1952 · France
Bettina Rheims is an established artist, who was born and brought up in France, like other celebrated artists such as Marc Riboud, Ella, Marcos Carrasquer, Carla Thomas, and Valerie Collart. Bettina Rheims was born in 1952.
Bettina Rheims' Gallery representation
Bettina Rheims' work is available for viewing at Galerie Xippas | Paris in France.
Historical Context of France
France stands out as one of the most influential agents of modernism. What is today known as the avant-garde was pioneered in the first half of the nineteenth century, and included progressive and ground-breaking movements such as Impressionism, Post-impressionism and Art Nouveau, led by key figures of the art sphere. Critically praised and leading French artists from the beginning of the twentieth century include Paul Cezanne, Pablo Picasso, Georges Braque, although he initially was a Spanish national who settled in France, as well as Francis Picabia, Marcel Duchamp, Man Ray, and Le Corbusier, to name a few. Paris was thought to be the most influential and intellectual artistic centre at the onset of the century and contributed to the development of such fundamental movements as Cubism, Fauvism, Dadaism and Surrealism, amongst others, which appeared in the post war era.
Further Biographical Context for Bettina Rheims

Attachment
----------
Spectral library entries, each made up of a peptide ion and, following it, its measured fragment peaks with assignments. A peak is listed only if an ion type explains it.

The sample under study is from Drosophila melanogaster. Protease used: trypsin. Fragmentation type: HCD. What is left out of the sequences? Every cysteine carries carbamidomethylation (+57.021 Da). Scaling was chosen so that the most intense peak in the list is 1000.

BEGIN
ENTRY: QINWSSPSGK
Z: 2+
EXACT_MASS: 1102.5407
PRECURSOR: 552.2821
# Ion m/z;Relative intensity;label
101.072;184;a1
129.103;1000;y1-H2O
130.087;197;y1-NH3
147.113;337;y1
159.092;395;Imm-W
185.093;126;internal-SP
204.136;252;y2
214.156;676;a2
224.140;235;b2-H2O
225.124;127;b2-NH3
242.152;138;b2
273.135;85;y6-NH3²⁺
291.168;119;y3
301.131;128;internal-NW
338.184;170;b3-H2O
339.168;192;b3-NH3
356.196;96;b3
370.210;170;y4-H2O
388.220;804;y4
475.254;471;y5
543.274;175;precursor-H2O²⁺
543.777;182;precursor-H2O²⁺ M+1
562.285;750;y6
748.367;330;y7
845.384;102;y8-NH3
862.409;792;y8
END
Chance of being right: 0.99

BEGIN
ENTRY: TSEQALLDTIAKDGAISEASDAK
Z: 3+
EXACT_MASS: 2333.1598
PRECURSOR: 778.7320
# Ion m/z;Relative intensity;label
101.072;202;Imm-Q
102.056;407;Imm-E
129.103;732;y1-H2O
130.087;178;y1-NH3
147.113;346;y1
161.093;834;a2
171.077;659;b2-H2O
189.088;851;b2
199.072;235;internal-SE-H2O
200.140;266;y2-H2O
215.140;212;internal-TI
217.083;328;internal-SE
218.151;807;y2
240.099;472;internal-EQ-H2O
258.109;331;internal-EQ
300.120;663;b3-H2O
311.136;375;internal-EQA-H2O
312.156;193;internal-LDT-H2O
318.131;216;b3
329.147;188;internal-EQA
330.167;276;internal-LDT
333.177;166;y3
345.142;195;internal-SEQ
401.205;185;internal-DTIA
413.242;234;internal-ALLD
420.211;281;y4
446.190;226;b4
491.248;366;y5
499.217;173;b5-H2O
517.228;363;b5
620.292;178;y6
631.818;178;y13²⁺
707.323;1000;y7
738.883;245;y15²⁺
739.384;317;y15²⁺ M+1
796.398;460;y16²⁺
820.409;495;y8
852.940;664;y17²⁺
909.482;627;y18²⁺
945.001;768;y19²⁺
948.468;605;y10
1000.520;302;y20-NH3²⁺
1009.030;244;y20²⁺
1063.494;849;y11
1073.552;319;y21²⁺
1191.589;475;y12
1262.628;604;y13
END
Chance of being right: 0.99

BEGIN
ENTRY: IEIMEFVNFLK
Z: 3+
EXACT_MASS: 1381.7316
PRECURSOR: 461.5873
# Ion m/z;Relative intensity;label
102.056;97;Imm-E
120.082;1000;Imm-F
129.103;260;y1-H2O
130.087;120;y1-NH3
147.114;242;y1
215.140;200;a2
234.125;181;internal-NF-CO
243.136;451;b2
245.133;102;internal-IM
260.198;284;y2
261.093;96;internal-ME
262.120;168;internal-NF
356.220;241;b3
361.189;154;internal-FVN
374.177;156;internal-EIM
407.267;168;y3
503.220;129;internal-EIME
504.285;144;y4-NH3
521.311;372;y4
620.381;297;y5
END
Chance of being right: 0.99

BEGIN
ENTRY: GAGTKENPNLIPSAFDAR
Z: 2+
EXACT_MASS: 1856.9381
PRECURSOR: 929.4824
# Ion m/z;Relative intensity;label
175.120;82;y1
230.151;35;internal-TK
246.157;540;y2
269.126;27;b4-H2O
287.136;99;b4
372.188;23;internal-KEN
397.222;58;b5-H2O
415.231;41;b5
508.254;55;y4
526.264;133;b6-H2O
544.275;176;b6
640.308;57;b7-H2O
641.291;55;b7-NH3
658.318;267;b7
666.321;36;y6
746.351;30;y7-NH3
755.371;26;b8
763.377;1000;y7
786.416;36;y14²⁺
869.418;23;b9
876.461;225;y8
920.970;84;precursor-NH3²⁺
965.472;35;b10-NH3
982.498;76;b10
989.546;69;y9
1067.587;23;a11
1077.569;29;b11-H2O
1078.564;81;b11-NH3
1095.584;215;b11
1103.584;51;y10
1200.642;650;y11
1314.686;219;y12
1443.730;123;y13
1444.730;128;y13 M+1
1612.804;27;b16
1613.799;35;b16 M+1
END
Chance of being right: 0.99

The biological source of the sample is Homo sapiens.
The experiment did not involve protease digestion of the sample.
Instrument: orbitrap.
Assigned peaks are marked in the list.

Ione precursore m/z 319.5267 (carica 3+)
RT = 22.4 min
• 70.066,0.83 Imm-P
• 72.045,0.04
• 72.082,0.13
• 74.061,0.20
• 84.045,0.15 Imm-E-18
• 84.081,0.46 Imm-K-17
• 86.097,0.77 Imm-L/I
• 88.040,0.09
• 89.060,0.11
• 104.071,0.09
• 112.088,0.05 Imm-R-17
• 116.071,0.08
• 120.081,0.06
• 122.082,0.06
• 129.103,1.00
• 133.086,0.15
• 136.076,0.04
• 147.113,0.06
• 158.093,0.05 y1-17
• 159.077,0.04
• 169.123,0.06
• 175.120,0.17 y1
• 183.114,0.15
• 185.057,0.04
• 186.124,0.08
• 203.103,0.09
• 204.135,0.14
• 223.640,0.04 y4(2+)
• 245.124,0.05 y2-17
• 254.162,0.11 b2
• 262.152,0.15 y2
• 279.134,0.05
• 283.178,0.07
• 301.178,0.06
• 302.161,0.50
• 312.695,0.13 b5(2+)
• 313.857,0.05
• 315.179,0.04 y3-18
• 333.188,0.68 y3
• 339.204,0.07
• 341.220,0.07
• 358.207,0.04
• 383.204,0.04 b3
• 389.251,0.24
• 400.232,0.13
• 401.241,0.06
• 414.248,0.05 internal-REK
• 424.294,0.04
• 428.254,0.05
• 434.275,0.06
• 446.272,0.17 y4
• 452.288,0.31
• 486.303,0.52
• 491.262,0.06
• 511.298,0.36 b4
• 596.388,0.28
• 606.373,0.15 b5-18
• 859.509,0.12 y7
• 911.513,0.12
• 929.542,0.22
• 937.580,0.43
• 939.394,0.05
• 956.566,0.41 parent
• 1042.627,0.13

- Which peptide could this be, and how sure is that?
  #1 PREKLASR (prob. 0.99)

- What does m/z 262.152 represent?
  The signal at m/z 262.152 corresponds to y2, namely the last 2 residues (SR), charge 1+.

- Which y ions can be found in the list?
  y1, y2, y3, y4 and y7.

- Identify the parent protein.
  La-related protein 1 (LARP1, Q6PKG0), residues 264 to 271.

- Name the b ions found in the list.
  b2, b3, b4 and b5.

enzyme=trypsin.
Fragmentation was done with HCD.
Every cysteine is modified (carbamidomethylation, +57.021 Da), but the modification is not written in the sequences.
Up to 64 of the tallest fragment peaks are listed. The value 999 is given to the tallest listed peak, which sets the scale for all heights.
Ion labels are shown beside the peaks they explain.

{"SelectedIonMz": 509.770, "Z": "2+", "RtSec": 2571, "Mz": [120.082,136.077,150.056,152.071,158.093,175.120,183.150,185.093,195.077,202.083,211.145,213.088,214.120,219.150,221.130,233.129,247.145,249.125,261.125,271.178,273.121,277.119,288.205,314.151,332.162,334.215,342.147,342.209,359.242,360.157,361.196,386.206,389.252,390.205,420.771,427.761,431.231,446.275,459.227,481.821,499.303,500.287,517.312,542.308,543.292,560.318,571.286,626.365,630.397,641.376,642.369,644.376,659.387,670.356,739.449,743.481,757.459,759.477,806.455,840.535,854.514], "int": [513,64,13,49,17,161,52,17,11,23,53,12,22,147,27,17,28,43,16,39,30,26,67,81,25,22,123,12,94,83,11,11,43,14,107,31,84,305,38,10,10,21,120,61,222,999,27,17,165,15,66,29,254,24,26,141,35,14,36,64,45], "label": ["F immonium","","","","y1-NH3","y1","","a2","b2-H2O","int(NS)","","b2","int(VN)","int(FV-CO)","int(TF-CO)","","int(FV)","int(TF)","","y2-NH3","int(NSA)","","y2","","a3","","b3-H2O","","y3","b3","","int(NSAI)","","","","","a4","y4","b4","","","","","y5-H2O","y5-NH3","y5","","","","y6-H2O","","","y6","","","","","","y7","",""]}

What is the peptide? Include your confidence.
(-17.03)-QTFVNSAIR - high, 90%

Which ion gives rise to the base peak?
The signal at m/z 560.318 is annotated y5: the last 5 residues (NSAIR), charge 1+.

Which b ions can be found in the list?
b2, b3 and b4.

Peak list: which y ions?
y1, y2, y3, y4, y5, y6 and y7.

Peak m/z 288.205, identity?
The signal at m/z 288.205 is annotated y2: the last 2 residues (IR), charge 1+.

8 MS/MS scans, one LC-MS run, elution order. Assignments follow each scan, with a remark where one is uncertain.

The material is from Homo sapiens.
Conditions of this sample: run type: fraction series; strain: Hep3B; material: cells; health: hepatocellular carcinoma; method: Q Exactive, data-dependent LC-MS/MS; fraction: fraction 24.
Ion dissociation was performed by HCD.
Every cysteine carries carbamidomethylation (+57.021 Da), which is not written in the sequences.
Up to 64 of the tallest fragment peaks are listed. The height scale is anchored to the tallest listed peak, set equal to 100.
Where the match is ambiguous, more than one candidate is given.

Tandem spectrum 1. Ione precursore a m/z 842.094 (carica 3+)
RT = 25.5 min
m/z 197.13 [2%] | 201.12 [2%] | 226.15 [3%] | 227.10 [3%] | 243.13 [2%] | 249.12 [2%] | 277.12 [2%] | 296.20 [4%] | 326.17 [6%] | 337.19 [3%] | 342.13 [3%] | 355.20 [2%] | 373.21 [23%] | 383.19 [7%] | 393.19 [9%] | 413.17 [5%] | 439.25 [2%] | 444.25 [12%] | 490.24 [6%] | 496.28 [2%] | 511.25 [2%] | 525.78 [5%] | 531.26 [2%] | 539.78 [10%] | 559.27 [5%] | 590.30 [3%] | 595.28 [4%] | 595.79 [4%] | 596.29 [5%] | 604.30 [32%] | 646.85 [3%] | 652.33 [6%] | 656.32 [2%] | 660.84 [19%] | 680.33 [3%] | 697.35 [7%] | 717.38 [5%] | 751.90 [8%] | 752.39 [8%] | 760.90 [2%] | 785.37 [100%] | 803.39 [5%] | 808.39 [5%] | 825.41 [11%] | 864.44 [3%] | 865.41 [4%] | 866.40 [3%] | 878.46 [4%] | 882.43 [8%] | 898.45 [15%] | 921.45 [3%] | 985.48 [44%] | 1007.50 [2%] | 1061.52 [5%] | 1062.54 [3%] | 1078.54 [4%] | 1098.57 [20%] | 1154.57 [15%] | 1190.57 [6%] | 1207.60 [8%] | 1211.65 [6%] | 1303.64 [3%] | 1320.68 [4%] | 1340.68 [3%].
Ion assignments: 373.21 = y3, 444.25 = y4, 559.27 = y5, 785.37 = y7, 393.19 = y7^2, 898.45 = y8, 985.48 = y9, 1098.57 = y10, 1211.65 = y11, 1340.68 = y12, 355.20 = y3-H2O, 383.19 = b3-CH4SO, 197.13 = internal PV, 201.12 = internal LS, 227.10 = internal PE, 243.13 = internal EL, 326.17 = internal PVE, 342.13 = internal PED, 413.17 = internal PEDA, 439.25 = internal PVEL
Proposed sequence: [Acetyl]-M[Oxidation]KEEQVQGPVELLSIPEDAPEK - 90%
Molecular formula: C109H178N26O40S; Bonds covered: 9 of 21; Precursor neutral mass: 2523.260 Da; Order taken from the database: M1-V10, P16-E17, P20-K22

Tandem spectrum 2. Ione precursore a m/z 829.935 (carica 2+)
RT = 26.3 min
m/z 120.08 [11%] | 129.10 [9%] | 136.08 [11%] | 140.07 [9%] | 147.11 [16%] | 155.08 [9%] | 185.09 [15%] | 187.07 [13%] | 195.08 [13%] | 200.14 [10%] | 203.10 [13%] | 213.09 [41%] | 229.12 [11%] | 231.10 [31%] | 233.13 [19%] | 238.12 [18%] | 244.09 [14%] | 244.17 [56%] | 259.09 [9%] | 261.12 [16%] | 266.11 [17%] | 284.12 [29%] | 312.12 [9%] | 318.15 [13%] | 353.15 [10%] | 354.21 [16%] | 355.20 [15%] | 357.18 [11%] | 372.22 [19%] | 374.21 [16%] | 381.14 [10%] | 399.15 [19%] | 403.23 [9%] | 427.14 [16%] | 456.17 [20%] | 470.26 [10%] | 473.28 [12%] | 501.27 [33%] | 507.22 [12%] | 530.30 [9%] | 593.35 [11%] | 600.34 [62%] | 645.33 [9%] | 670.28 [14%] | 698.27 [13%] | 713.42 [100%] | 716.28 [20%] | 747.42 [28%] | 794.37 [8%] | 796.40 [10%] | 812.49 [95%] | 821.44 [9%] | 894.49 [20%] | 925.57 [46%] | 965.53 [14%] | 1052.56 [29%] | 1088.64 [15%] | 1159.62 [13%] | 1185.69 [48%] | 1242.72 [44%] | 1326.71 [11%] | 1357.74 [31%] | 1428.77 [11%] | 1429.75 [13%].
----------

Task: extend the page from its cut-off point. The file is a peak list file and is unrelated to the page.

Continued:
Bettina Rheims was born in 1952 and was predominantly influenced creatively by the 1970s growing up. Conceptualism is often perceived as a reaction to Minimalism, and the leading art movement of the 1970s, challenging the boundaries of art with its revolutionary features. The movements that ensued were all representative of a strong desire to evolve and consolidate the art world, in response to the tensions of the previous decade. Process art branched out from Conceptualism, including some of its most crucial aspects, but going further in creating mysterious and experimental artistic journeys, while Land Art brought creation to the outsides, initiating early philosophies of environmentalism. In Germany, Expressive figure painting was given a second chance for the first time since the decline of Abstract Expressionism almost two decades, the genre regained its prominence through the brushstrokes of Gerhard Richter, Anselm Kiefer and Georg Baselitz. Most of the critically acclaimed artists from the 1960s, who had gained success and popularity, kept their status in the 1970s. Andy Warhol was a key figure of those two decades, and in the 1970s started to experiment with film and magazine publishing, thus engaging in a cross-cultural activity that no other visual artist OF his standard had previously undertaken. By doing so, he secured his status as a celebrity. The Arte Povera movement, which appeared in Italy, received international distinction in the 1970s, and leading figures such as Jannis Kounnelis, Mario Merz, and Michelangelo Pistoletto were praised.